Table of Contents
Most of us never think about more than the chapters in a book … until we go to write one. Then all of the sudden we have a ton of questions. What is an introduction? Where do I put the dedication? How is an acknowledgement different? Which elements of a book are absolutely necessary?
We refer to different sections of a book as “matter.” There are 3 sections: front matter, principal text and back matter which are pretty self-explanatory. However, it can be confusing which parts go where and if they’re all needed. Below, I share how I have my clients order their book, including the definition of each element. There are definitely more elements that you could include if you choose.
Ordering the Elements of a Book
1. Title Page
Your title, subtitle, your name with credentials
Did you know that a copyright page is technically not necessary? When we write something, it’s inherently already ours. However, putting in a copyright page shows the reader, or anyone who wants to quote you or use your content, that you know what your rights are. Plus it gives them a way to contact you to get permission.
Here’s a simple short template for your copyright page:
“Copyright © 2019 (Your name or your official business name) All rights reserved.
This book or parts thereof may not be reproduced in any form, stored in any retrieval system, or transmitted in any form by any means—electronic, mechanical, photocopy, recording, or otherwise—without prior written permission of the publisher, except as provided by United States of America copyright law. For permission requests, write to the publisher, at “—–,” at the address below.
Visit the author’s website at —
Editing and formatting by —. Cover by —-. Used with permission.”
Wondering about copyrighting your title? Check out my YouTube video about it here: https://youtu.be/jgTLbCLrZj0
3. Table of Contents
The table of contents shares with your reader what they can expect to find inside your book and in what order. It shows what page they will find the start of each chapter. If you are creating an ebook of kindle, it’s important to make your table of contents interactive because kindles do not have page numbers, they have a location. With an interactive table of contents, when someone opens your ebook, they can immediately jump to the chapter simply by clicking on the title.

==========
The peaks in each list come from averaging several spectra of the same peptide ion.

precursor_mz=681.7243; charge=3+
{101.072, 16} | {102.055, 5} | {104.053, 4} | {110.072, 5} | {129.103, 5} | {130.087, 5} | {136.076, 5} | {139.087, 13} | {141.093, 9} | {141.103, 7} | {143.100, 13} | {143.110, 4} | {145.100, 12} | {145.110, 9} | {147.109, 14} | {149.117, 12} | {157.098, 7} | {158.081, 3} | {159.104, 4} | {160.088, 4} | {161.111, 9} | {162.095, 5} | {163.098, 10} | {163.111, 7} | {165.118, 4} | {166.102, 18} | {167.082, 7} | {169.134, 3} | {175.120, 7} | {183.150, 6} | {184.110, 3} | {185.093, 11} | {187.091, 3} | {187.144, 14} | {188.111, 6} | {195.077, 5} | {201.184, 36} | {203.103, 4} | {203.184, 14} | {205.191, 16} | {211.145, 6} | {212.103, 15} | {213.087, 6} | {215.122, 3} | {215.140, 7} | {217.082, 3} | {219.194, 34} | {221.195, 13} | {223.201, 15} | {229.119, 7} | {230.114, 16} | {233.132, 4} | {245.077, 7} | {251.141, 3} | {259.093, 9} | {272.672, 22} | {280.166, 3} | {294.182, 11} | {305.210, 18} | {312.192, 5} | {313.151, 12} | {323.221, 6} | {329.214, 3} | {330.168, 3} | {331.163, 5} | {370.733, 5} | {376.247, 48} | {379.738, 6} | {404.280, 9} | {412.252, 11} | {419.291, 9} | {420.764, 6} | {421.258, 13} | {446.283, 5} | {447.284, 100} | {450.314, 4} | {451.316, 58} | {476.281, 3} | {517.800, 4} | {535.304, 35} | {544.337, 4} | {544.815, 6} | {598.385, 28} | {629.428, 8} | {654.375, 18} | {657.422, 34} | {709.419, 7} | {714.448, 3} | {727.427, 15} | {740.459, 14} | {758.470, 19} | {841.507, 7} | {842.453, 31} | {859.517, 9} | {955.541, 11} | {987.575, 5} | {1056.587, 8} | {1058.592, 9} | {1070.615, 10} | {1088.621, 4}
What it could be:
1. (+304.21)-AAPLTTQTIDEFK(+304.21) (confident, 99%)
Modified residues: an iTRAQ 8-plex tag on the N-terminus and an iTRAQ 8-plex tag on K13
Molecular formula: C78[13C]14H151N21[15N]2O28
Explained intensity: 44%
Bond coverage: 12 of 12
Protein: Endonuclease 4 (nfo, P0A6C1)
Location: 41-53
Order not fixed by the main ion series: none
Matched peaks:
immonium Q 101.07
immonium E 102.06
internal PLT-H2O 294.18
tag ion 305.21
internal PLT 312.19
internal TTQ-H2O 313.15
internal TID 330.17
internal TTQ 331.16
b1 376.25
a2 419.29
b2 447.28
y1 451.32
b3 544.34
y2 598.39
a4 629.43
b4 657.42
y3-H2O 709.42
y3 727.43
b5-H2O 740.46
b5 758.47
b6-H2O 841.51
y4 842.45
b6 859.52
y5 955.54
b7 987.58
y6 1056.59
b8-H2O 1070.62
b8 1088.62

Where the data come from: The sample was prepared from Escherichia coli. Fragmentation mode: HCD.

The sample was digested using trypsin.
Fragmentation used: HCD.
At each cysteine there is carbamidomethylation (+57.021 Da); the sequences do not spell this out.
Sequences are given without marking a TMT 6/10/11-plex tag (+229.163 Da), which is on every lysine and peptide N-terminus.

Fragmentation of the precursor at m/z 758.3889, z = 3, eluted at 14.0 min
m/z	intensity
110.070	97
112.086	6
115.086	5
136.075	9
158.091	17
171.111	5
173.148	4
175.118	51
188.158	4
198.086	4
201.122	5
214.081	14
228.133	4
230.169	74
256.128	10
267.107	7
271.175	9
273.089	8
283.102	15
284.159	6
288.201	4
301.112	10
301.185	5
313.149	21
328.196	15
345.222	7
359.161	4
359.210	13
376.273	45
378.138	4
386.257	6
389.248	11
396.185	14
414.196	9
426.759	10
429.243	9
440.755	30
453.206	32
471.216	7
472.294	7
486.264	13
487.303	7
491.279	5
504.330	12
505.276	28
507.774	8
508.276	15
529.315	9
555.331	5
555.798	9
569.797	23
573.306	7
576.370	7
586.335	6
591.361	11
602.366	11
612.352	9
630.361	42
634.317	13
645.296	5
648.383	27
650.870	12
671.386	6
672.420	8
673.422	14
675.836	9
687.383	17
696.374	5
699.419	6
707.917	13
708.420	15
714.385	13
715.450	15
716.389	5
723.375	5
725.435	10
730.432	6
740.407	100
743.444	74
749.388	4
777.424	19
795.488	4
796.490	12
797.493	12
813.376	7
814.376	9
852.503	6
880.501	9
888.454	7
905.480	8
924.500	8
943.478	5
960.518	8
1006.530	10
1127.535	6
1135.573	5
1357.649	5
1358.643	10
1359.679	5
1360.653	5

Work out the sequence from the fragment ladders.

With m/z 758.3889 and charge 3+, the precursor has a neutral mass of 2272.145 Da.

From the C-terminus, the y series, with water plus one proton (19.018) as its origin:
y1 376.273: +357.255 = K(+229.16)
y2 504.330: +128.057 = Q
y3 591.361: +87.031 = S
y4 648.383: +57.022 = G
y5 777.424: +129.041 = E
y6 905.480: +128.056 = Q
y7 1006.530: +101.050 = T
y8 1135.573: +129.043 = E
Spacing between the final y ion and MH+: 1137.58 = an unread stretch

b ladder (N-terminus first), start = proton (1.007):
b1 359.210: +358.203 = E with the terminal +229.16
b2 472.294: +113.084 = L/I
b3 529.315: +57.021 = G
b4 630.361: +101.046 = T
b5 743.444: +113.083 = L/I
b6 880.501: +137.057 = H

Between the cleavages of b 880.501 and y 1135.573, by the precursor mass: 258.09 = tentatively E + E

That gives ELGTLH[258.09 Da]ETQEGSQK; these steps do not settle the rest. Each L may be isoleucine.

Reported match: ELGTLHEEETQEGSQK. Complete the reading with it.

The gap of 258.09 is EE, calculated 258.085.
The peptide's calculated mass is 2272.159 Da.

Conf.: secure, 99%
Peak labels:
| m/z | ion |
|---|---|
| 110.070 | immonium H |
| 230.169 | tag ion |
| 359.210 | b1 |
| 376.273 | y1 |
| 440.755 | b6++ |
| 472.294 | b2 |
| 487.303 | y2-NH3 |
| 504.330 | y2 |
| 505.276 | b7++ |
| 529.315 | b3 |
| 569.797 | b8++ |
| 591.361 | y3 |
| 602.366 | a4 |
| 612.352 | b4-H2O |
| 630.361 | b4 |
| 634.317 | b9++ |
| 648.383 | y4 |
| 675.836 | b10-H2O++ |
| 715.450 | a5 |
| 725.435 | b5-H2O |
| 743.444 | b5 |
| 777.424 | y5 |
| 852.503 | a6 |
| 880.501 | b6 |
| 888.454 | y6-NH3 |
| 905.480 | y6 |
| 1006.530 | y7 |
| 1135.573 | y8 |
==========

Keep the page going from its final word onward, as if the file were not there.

It’s good to note that some readers will leave negative reviews on your book if you do not include an interactive table of contents for kindle.
Having a foreword is not required but is nice to help you show third party endorsement of your book. It’s generally written by a well-known expert in your field
There are differing opinions on what to put in a preface. I recommend that you share your WHY STORY. It’s important to start off sharing why you decided to write your book because it’s a first impression and an opportunity for an immediate connection with your reader. Tell the reader who you were before writing the book, what your struggle was, how you overcame and where you are now.
Not sure how to put your story together? Find out the 4 critical components in my YouTube video here: https://youtu.be/qvn2U-IC9VA
Some people like to have the acknowledgement page, which is your thank you page and their dedication page separate. It’s totally up to you, however my clients and I combine both into one. You acknowledgement is where you show appreciation for people who helped you with the book or are important in your life. A dedication indicates who you wrote your book for such as the reader, your kids, your best friend, etc.
The introduction tells people how best to use your book.
You many include some or all of the following:
- Describe the book with some mystery so they’ll want to read